Thank you, Mr. Chair.
I want to start off by expressing my condolences and sadness at the loss of our colleague, Gord Brown, yesterday, and to all parliamentarians, because we are part of a broader parliamentary family, but particularly to our Conservative colleagues. I knew Gord well, and Claudine, and this is a great loss. He was a very good person.
Mr. Chair, I'm pleased to be here with you today. I'm thankful for the invitation to talk about the 2018-19 main estimates.
I have with me Taki Sarantakis, the associate secretary of the Treasury Board; Marcia Santiago, the executive director; Renée LaFontaine, the chief financial officer; and Brian Pagan, who's back with us now. Brian broke his leg a few weeks ago playing hockey, but he's back with us now. We're glad to have you back on the ice, as it were, Brian.
On April 16, I tabled the 2018-19 main estimates. These provide information to support the government's request that Parliament approve $276 billion of spending to deliver programs and services in the fiscal year starting April 1, 2018.
Through these main estimates, the government continues to make important investments in Canadians' priorities: growth, progress, reconciliation and advancement, as part of our plan to grow and strengthen Canada's middle class.
We are also living up to the commitments we made before Parliament, and we are doing so in a way that is open, transparent and accountable.
For the first time in recent history, the main estimates include 100% of the measures announced in the budget for this year. This is a major step forward, and it's been made possible, in part, by changing the tabling date of the main estimates to mid-April, after the budget. As a result, parliamentarians now have a document that is relevant and complete, so that they can better hold government to account on how it spends taxpayer dollars. To do this, we have added a new, centrally managed budget implementation vote, TB vote 40, to the main estimates. Parliamentarians can now trace each and every allocation from this new central vote to a specific line in the budget, table A2.11, and in the main estimates, annex 1. This is a level of transparency not available in the previous estimates that parliamentarians have been debating and voting on for years.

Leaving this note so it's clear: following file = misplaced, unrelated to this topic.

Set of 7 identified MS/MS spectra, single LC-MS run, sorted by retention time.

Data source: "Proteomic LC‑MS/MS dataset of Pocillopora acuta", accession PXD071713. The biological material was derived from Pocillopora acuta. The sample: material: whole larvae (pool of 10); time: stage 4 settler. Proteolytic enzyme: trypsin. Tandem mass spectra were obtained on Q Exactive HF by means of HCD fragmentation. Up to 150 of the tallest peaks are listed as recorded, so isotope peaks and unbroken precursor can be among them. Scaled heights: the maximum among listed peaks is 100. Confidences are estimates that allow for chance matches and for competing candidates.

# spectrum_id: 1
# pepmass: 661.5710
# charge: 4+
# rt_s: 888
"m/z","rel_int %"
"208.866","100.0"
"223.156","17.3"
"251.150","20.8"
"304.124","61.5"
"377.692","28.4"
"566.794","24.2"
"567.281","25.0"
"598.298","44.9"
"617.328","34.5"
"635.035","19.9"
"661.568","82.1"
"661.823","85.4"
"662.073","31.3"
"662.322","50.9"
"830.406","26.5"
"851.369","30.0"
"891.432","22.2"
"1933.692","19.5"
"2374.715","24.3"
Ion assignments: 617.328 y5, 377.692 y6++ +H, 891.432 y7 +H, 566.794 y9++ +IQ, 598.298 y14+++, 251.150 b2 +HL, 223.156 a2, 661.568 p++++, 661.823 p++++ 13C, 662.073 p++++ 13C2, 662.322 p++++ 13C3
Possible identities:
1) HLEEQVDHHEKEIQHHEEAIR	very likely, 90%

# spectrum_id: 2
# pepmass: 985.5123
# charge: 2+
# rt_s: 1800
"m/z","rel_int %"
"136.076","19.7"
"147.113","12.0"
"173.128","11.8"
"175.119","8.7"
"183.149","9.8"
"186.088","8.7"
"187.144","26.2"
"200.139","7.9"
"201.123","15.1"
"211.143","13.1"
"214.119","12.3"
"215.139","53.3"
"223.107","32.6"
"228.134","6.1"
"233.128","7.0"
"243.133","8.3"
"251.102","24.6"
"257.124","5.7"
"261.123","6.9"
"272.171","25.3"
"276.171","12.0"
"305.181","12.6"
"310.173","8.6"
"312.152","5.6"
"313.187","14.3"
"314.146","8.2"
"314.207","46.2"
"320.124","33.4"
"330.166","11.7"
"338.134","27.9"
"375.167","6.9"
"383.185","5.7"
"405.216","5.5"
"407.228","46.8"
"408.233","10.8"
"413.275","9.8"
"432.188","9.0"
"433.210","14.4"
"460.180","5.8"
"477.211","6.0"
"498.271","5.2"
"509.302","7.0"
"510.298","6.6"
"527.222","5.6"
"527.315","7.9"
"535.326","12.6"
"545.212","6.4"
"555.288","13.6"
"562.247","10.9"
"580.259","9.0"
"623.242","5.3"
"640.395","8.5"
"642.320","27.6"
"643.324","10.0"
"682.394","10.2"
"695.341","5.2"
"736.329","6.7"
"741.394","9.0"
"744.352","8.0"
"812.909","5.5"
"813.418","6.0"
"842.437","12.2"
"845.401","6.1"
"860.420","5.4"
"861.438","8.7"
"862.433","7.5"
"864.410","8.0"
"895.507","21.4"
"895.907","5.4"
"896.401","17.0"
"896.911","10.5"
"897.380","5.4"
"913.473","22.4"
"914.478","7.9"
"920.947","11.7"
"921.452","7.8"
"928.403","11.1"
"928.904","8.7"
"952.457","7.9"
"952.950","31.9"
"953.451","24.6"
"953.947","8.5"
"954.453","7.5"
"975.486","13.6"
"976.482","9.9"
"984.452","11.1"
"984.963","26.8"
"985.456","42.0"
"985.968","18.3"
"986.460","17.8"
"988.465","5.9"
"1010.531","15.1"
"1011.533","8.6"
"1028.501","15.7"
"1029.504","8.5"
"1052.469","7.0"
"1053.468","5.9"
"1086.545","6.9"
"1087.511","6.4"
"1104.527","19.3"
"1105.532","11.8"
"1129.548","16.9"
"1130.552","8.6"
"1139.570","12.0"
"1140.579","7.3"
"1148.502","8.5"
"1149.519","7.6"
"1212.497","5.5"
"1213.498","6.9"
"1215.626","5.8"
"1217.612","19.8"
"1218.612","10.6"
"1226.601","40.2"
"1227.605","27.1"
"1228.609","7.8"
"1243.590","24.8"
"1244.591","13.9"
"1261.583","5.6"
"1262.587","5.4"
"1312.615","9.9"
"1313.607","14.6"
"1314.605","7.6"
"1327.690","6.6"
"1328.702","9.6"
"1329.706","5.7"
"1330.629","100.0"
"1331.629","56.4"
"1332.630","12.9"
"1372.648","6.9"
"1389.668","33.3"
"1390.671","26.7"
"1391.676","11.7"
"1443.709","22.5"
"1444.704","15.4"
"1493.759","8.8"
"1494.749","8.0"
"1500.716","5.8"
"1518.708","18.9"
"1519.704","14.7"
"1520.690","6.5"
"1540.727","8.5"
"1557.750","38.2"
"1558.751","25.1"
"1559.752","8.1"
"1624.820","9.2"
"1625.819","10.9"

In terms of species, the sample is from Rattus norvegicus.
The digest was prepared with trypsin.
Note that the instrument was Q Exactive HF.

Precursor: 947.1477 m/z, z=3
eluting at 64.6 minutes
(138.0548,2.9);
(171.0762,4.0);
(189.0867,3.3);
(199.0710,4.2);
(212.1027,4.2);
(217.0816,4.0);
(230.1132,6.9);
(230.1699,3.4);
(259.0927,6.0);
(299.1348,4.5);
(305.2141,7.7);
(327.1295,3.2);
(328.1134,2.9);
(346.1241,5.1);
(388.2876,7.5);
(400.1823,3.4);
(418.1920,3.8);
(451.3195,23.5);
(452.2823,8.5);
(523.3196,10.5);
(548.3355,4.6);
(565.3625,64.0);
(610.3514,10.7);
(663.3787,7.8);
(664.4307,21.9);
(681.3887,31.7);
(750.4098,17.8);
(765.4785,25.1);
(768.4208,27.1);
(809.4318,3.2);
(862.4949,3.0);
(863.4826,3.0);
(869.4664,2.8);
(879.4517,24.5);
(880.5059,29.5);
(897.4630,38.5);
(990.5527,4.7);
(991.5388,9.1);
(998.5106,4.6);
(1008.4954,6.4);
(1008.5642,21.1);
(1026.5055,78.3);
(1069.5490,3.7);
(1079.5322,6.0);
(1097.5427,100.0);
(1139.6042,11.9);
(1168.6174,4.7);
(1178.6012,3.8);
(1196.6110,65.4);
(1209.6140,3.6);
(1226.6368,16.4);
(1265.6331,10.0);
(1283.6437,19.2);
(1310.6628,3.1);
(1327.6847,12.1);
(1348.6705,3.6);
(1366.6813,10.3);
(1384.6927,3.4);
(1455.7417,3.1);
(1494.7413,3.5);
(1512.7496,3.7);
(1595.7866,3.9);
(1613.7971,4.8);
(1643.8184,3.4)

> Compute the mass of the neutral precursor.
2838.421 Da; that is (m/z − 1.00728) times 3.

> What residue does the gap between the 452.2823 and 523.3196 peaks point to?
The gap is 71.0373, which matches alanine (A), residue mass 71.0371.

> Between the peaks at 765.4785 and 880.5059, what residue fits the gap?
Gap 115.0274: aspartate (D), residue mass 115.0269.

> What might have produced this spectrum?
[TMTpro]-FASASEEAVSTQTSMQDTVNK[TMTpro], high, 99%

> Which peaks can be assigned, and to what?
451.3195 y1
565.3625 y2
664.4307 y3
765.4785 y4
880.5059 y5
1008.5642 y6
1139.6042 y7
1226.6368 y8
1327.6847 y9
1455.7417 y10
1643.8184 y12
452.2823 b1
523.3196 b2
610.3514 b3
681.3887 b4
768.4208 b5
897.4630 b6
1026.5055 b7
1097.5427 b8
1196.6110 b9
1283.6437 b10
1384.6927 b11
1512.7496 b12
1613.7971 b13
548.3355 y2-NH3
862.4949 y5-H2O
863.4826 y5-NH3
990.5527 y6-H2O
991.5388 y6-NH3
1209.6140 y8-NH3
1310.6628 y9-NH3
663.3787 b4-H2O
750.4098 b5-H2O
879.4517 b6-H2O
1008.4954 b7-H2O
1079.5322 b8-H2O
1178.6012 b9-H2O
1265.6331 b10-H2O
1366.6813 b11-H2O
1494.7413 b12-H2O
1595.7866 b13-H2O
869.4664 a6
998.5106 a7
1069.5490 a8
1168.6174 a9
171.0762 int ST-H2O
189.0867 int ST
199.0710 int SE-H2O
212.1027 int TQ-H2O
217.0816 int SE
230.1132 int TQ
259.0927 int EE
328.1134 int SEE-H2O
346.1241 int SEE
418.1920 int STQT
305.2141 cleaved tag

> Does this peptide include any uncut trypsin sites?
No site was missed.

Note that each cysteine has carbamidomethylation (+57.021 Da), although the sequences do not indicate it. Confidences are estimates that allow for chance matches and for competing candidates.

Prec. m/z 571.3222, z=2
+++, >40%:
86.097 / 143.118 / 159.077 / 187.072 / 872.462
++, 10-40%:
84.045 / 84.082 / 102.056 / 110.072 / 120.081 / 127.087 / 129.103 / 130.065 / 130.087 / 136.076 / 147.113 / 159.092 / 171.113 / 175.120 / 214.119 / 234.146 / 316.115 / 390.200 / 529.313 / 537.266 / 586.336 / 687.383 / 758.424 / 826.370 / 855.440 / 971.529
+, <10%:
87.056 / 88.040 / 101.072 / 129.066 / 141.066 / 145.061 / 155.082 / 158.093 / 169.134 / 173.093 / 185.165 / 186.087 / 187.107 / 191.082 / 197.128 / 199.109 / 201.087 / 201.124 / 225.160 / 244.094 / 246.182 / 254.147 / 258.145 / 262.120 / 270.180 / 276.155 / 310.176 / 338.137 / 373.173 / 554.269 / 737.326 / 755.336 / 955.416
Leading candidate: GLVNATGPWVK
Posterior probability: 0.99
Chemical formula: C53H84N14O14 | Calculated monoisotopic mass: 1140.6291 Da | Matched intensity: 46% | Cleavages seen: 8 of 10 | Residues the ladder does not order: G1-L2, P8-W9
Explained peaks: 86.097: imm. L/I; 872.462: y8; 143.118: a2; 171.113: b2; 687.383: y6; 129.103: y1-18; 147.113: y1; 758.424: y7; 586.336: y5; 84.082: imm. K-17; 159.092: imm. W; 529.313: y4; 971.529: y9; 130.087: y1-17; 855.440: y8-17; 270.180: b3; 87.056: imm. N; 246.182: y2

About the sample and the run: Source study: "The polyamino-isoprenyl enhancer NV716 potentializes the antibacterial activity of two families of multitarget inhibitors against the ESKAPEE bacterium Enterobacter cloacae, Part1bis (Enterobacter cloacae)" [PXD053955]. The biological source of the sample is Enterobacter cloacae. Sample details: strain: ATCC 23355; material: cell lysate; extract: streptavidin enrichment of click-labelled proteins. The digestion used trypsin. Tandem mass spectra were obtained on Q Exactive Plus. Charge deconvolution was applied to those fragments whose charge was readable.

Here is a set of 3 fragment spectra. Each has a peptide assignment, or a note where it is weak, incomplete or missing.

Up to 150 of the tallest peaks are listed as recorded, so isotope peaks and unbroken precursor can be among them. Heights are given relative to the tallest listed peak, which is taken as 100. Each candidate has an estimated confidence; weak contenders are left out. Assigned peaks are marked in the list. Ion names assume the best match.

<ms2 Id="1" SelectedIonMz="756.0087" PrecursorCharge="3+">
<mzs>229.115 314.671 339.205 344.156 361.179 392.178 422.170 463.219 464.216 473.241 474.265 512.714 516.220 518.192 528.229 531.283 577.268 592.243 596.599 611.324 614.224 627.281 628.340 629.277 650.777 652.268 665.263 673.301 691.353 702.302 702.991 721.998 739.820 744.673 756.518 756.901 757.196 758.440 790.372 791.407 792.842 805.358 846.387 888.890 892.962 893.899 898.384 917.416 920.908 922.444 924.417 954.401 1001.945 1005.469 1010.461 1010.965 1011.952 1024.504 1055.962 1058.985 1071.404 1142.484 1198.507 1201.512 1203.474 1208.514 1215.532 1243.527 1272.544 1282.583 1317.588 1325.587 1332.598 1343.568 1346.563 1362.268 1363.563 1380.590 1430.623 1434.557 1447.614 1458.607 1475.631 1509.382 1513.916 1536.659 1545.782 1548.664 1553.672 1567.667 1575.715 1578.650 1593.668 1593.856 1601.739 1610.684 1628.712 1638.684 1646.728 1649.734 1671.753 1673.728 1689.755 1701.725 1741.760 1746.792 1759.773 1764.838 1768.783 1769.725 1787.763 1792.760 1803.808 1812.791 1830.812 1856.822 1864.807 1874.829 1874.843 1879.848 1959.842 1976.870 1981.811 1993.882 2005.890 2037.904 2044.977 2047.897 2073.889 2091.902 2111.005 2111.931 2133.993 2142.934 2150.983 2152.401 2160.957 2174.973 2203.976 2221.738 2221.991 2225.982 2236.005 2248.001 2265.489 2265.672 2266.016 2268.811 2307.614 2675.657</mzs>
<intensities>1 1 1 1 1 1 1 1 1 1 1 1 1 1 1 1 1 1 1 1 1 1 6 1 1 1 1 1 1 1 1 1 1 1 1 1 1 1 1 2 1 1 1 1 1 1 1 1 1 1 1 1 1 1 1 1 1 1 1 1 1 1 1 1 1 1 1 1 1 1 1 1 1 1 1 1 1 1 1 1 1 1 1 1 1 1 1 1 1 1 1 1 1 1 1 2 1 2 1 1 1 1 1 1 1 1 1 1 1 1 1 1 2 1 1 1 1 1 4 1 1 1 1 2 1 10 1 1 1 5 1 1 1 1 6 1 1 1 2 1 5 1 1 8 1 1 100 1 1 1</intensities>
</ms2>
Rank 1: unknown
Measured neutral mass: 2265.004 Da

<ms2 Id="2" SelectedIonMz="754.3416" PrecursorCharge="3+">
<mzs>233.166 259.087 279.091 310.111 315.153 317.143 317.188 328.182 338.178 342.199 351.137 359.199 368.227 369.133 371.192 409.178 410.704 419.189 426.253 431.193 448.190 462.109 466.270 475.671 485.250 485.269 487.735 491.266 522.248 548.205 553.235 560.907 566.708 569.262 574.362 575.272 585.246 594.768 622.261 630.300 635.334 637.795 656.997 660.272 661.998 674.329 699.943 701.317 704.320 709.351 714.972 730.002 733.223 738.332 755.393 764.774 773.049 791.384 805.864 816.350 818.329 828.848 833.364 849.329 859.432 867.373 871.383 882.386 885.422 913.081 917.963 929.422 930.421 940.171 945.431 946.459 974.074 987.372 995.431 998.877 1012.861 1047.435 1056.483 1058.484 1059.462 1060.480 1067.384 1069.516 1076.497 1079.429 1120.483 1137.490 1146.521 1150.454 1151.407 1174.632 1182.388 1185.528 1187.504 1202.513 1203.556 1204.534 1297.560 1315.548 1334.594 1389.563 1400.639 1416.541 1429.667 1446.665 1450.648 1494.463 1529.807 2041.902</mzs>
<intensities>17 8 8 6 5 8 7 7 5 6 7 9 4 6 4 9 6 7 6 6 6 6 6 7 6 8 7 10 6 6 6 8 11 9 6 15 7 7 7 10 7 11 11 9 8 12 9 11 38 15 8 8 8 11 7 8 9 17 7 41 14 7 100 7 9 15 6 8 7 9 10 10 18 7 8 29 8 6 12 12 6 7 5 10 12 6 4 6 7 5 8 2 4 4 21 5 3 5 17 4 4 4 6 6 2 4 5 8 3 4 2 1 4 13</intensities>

We have heard the argument that the legal constraints placed on the use of funds in the budget implementation vote are not sufficiently binding and that the government could use this vote to fund whatever it wants. That is categorically false.
Let me give you an example of how the budget implementation vote works. Budget 2018 proposes a number of important investments, including $154 million to the Department of Health to address the opioid crisis. These funds are reflected in the 2018-19 main estimates budget implementation vote. Let's just say that over the course of the year, the opioid crisis worsened and the government decided it needed to spend more. If the government wanted to increase funding for this, or for any other budget measure identified in the budget implementation vote, a separate funding decision would be required and Parliament would be asked to provide additional approval. To repeat, using the budget implementation vote to exceed the allocations listed would be an unauthorized use of public funds.
Mr. Chair, I've been very clear on this from the very beginning. The main estimates document itself tabled in Parliament says that the budget implementation vote is “for new measures approved and identified in table A2.11” of the budget. This table is also included as an annex to the main estimates.
As our Auditor General has said, the government is bound by those line-by-line allocations. To quote the Auditor General, “You can't just decide somebody else should get more and somebody else can get less. To me, that's not the authority that [the government has] been given by Parliament.”